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How can a seemingly weak state in the financial services industry act strong? The role of organizational policy capacity in monetary and macroprudential policy

Published online by Cambridge University Press:  31 October 2019

Caner Bakır
Affiliation:
Department of International Relations, College of Administrative Sciences and Economics, and GLODEM, Koç University, Rumelifeneri Yolu, 34450, İstanbul; cbakir@ku.edu.tr.
Mehmet Kerem Çoban
Affiliation:
GLODEM, Koç University, Rumelifeneri Yolu, 34450, İstanbul; m.keremcoban@u.nus.edu.

Abstract

It is widely held in the public policy and political economy literatures that the Turkish state is weak and cannot adopt a proactive approach in the financial services industry by steering and coordinating the financial policy network. However, it is puzzling that this seemingly “weak” Turkish state, which is often marked by fragmentation, conflict, and a lack of policy coordination within the state apparatus, acted strongly between 2010 and 2016 by taking pre-emptive measures to contain the macrofinancial risks arising from hot money inflows and bank credit expansion. Examining the organizational policy capacity of the Central Bank of the Republic of Turkey, this article argues that proactive policy design and implementation are more likely to complement state capacity when the principal bureaucratic actors have strong organizational policy capacities.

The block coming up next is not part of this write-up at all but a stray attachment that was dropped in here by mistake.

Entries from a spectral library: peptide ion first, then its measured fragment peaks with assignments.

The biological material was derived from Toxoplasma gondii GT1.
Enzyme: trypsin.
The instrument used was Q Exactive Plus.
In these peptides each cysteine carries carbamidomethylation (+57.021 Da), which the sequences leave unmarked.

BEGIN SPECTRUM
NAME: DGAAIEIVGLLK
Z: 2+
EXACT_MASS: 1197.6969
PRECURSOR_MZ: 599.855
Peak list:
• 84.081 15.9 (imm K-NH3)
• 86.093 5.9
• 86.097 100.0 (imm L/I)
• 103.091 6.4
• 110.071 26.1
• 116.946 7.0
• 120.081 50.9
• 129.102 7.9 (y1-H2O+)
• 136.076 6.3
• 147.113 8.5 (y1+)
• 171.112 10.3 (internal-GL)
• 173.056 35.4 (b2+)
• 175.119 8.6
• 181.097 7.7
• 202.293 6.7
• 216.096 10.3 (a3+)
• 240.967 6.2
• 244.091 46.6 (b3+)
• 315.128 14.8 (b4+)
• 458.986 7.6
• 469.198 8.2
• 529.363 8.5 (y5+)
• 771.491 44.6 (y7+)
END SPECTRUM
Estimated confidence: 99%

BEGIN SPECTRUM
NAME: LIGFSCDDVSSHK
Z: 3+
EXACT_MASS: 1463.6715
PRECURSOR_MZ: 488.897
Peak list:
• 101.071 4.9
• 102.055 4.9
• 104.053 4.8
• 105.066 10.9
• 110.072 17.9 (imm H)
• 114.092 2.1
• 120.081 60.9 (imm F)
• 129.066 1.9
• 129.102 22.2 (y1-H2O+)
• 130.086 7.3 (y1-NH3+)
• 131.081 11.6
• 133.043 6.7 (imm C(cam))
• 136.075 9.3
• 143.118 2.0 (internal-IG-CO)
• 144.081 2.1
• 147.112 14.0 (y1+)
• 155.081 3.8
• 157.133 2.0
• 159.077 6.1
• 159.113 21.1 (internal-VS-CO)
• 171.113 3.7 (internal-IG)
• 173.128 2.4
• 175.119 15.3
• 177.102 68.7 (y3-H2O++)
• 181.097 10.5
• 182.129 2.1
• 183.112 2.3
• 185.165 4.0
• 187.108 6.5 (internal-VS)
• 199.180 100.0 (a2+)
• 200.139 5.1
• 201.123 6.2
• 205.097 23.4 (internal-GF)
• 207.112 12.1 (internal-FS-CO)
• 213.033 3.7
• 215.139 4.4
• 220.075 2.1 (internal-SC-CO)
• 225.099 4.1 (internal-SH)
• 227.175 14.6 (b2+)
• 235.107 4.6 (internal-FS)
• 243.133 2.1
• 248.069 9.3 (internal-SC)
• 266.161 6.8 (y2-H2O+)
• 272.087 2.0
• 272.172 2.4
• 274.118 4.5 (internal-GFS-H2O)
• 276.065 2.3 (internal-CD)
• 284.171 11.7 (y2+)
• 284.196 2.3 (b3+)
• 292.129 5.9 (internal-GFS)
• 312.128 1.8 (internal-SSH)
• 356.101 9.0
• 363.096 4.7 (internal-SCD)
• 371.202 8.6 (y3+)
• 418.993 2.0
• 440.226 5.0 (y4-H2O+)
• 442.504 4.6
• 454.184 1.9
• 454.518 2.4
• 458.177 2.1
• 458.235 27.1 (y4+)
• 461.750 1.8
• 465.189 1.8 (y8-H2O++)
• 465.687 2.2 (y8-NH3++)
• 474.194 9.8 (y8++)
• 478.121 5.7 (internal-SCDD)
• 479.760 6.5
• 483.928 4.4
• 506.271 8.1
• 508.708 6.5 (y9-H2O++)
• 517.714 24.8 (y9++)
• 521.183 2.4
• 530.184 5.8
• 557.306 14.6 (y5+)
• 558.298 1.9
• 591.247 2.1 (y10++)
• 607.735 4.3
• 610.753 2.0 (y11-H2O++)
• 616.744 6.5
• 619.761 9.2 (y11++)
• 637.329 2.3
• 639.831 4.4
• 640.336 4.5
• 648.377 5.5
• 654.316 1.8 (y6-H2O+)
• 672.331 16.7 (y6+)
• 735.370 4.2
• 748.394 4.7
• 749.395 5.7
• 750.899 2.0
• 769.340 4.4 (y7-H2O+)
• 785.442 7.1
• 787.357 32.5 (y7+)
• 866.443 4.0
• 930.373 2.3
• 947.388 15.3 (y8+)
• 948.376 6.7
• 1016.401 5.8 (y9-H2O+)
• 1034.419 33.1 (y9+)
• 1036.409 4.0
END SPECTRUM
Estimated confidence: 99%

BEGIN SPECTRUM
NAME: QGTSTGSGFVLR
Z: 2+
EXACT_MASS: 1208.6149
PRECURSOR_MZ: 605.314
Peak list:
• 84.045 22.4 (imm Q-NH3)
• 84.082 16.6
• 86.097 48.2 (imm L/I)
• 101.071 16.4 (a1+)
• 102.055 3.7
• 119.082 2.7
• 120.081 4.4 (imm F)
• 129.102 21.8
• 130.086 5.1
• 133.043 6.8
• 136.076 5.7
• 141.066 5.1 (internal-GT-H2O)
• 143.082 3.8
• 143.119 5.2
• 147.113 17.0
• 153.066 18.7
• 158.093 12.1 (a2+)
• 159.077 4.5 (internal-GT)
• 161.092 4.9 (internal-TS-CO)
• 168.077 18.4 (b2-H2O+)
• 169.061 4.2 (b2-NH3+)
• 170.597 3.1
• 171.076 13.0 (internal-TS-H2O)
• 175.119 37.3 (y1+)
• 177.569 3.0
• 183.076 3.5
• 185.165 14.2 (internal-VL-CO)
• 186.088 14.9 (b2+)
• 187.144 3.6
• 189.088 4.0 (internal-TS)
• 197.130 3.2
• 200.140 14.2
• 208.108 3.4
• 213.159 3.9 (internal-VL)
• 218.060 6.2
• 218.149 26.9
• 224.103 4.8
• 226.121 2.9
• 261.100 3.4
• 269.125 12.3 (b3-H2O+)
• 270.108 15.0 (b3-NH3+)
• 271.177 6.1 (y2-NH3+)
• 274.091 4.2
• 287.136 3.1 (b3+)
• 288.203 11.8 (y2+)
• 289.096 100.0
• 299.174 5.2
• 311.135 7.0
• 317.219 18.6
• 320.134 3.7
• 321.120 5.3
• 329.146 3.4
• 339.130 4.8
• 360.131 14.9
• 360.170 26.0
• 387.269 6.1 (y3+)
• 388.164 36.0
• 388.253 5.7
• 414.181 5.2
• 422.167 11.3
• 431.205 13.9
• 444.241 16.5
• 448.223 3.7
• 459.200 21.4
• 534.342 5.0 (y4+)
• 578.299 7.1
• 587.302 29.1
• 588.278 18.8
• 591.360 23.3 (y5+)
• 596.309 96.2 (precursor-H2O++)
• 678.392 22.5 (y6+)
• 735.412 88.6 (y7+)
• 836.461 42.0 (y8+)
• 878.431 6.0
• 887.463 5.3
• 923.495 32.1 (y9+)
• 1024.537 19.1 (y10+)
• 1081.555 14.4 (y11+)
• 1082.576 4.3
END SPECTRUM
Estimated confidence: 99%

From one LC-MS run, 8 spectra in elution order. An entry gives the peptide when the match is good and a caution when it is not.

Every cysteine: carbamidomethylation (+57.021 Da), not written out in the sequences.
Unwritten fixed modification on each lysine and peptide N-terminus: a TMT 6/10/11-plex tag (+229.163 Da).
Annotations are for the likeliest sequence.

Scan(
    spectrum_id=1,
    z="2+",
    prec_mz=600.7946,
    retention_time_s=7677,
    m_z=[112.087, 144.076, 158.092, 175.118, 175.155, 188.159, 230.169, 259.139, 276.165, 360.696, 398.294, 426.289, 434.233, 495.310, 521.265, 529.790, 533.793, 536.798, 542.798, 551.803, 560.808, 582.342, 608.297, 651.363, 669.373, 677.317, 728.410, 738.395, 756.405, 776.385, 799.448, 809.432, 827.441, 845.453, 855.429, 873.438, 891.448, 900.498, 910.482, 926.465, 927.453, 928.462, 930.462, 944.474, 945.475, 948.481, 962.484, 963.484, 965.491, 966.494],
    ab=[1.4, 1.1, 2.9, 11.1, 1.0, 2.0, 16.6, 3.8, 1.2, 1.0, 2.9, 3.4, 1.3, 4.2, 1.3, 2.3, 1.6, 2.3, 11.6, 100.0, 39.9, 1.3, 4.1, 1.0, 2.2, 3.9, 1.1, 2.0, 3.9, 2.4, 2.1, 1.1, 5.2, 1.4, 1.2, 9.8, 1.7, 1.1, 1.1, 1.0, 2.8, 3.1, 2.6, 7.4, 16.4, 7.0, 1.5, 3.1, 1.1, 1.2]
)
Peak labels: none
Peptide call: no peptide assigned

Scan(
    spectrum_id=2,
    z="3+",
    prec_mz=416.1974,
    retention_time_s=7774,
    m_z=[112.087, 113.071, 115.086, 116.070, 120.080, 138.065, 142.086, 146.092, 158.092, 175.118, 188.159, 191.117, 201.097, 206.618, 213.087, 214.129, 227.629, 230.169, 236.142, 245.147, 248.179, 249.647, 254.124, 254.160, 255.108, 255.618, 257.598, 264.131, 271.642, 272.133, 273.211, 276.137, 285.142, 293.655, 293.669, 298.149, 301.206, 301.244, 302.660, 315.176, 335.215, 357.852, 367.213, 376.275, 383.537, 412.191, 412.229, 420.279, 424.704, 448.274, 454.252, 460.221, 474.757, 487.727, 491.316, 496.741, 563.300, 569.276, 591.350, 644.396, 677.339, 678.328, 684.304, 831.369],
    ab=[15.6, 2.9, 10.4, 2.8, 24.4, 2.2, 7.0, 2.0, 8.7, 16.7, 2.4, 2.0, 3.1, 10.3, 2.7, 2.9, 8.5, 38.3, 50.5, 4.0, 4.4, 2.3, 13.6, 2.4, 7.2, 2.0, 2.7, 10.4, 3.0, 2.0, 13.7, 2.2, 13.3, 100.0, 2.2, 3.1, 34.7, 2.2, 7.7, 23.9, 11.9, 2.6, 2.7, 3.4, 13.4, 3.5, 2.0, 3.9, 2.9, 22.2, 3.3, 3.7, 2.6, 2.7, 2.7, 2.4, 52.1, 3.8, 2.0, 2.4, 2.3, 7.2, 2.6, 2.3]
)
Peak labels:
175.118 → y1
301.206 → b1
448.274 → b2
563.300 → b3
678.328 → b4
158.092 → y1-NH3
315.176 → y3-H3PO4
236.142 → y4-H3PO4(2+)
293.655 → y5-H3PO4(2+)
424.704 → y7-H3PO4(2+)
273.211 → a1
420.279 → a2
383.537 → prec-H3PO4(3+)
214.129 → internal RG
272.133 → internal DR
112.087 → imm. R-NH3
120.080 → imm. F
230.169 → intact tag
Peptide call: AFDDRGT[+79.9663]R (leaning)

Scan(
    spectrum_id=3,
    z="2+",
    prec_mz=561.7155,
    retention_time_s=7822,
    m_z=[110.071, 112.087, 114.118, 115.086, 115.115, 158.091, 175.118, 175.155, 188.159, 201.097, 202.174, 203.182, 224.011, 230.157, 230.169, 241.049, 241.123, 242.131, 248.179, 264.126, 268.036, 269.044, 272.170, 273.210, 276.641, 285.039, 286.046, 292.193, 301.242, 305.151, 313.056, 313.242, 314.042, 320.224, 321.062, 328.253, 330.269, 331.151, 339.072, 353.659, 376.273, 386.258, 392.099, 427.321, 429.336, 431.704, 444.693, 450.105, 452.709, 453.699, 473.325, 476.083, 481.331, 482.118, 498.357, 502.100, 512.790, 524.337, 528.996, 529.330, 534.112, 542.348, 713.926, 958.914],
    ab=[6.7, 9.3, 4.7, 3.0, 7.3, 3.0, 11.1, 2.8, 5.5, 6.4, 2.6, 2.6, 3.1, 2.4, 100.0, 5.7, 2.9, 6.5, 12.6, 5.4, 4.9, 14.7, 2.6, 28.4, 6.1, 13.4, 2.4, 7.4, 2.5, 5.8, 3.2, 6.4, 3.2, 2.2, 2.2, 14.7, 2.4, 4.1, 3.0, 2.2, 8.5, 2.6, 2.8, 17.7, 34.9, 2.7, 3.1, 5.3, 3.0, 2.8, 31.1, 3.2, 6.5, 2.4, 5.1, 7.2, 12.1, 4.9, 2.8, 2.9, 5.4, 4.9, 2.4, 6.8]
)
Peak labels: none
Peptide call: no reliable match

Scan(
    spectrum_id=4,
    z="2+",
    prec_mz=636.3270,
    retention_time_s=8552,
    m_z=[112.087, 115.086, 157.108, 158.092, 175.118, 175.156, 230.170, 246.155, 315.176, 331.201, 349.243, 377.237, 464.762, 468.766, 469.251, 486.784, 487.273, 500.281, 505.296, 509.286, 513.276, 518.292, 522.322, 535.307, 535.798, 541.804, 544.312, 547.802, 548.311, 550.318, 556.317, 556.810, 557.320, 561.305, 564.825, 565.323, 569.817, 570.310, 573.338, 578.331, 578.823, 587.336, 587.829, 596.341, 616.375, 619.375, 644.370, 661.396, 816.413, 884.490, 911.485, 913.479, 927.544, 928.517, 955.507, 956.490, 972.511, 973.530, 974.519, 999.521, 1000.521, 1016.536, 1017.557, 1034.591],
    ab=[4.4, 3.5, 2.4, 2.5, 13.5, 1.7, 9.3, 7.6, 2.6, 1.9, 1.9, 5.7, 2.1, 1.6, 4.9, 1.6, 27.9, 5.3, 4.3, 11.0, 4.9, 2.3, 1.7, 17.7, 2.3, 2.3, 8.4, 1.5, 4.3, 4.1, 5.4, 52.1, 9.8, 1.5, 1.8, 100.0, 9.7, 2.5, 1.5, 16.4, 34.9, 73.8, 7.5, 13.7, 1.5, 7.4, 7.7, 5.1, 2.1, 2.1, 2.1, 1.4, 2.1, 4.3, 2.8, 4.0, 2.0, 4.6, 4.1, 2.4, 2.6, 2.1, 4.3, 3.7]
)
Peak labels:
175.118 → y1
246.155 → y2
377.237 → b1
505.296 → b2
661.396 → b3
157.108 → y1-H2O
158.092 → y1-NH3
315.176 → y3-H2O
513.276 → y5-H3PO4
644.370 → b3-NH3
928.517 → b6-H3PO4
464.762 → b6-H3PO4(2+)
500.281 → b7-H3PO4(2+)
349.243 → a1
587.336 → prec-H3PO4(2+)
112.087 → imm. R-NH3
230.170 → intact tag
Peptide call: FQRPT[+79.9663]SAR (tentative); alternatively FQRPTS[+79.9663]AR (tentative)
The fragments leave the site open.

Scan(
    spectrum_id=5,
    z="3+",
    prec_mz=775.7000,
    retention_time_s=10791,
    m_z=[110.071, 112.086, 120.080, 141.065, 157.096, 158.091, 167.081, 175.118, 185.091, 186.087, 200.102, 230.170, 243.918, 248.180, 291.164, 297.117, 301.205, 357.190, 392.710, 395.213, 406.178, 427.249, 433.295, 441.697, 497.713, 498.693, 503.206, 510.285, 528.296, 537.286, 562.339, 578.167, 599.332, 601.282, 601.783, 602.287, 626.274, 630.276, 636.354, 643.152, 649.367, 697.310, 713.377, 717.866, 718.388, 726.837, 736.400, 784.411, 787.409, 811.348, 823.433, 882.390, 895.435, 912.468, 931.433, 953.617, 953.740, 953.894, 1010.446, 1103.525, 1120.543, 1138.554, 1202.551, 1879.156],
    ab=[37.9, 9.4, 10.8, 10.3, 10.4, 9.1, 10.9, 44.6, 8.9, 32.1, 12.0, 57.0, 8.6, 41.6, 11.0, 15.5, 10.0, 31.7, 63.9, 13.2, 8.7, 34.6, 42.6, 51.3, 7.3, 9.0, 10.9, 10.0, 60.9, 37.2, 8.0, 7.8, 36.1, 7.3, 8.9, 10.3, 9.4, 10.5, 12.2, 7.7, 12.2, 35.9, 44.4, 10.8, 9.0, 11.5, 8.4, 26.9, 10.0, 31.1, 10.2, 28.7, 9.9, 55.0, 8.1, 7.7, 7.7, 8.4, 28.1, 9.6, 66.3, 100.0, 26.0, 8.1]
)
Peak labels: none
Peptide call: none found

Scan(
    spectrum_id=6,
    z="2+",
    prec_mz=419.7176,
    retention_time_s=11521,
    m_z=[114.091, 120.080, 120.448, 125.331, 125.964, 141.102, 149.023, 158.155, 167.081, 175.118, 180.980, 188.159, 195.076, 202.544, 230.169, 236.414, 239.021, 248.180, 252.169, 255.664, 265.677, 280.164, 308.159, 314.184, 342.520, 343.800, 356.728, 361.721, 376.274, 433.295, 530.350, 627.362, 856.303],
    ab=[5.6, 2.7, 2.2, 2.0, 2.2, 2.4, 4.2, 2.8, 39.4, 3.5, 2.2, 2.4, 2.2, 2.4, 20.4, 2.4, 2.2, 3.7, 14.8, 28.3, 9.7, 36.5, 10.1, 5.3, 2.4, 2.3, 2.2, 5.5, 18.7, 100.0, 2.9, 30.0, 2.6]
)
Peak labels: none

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Articles
Copyright
© New Perspectives on Turkey and Cambridge University Press 2019 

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Footnotes

Authors’ Note: We are very grateful to Sinan Akgünay for his comments and suggestions on earlier versions of this article. We thank the interviewed officials for their openness in their responses. An earlier version of this article was presented at the 25th IPSA World Congress of Political Science, held in Brisbane, Australia on July 21–25, 2018, and we thank panel participants for their constructive comments. We also very much appreciate the constructive comments of three anonymous referees and the editors of the journal. Mehmet Kerem Çoban would like to gratefully acknowledge the generous financial support of the Academic Support Fund of the Lee Kuan Yew School of Public Policy, National University of Singapore.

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